Traveling Light

2 09 2013

travelinglightigudf3By sheer coincidence, my wife and I are both currently reading books with the same title, Traveling Light (hers written by Max Lucado and mine by Eugene Peterson).  The book title is a fitting metaphor for this season in our lives.

This past weekend, I shed well over a thousand books from a library of several thousand.  Those who know me well can tell you I am a voracious reader, collecting books like stray cats.  In addition, I’m a bit of a tightwad when it comes to books and love to buy them on the cheap, somewhere in the neighborhood of $.10 on the dollar.  You can see why I accumulated so many.

Lately, I’ve discovered that I am, in fact, a hoarder.  “Hoarders” happens to be one of my wife’s favorite television programs.  I’ve even sat in on a few of the episodes—briefly, mind you. I got grossed out after about ten minutes.  That surely doesn’t apply to me.  I’m organized and retentive.  Anal retentive.

But, alas, it does.  Well organized and cataloged hoarding is still hoarding.  If it walks like a duck, has feathers like a duck, quacks like a duck…you get the picture.

It has been profoundly liberating to downsize my library and sell stuff dirt cheap and give the rest away.  Like shedding belly fat and man boobs, I feel a lot better and lighter.

“Traveling light” is a metaphor for a full, but less cluttered and encumbered, life.  It is embodied in these kinds of maxims: “Do few things but do them well”; “Buy fewer things but of better and more lasting quality”; and, my favorite, “Less is more.”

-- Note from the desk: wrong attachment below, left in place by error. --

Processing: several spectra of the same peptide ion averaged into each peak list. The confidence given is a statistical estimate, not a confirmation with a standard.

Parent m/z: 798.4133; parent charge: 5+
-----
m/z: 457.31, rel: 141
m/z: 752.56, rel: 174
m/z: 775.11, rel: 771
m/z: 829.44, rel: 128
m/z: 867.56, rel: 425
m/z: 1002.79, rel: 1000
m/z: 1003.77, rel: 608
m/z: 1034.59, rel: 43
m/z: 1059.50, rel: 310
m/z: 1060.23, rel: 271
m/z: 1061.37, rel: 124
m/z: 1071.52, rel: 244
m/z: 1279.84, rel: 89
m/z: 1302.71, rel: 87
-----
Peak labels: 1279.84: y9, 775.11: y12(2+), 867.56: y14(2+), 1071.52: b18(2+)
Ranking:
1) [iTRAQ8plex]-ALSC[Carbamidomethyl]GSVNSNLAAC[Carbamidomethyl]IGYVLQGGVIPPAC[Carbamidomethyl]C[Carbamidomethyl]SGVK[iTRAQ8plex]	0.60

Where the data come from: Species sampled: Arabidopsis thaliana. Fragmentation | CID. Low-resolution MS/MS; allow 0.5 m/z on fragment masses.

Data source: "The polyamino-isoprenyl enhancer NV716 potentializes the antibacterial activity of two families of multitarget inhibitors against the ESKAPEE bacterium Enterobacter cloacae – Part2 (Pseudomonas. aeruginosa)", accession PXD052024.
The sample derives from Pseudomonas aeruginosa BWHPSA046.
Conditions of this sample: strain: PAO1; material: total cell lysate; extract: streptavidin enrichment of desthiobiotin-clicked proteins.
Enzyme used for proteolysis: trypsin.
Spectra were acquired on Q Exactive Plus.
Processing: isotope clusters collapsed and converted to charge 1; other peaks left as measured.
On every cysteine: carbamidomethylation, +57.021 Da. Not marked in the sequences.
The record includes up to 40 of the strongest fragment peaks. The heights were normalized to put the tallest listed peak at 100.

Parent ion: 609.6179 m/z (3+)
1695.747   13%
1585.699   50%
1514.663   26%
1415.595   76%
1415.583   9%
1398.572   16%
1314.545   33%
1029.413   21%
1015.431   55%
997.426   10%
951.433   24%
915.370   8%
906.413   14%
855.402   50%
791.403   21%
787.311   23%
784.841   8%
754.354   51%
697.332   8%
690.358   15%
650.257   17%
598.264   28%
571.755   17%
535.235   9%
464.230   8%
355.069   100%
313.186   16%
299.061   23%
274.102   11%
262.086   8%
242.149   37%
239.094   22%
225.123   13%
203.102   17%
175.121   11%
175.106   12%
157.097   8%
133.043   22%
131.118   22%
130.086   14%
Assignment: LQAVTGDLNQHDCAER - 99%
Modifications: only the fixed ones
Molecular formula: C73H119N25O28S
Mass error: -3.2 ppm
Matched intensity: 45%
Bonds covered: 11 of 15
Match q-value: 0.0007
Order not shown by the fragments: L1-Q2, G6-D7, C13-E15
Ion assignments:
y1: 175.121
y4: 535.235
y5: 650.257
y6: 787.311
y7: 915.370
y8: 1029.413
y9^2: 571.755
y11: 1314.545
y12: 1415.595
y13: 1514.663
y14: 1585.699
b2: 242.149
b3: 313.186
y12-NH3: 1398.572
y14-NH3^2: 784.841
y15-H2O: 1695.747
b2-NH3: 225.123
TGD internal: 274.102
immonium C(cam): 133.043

Questions to ask yourself:

  • Do I need this thing I’m holding on to or about to buy?  Just because you can find a use for it doesn’t mean it’s a good thing to keep or acquire. “Stuff accumulation” brings its own unique stresses.
  • Concerning books: Can I get this at the public library for free?  Similarly, can I find this classic as a free e-book on or as .pdf file for my Kindle, Nook or e-reader app?  There are tons of books in the public domain, classics especially, that you can put on your laptop, e-reader, or iPad.  Why clutter your shelves and stress your head as well as the joists in your house?
  • Will the benefit I derive from this acquisition be greater than the stress I incur cluttering up my spaces?  This is the million dollar question.  Peace of mind is infinitely better than having something around “just in case I may, at some future date, need it.”

I’m not a Buddhist, not by a long shot.  But I have to tell you, the wisdom embodied in a Zen, minimalist approach to life rings true and obvious.

Advice for this new season, post-Labor Day….

Travel light.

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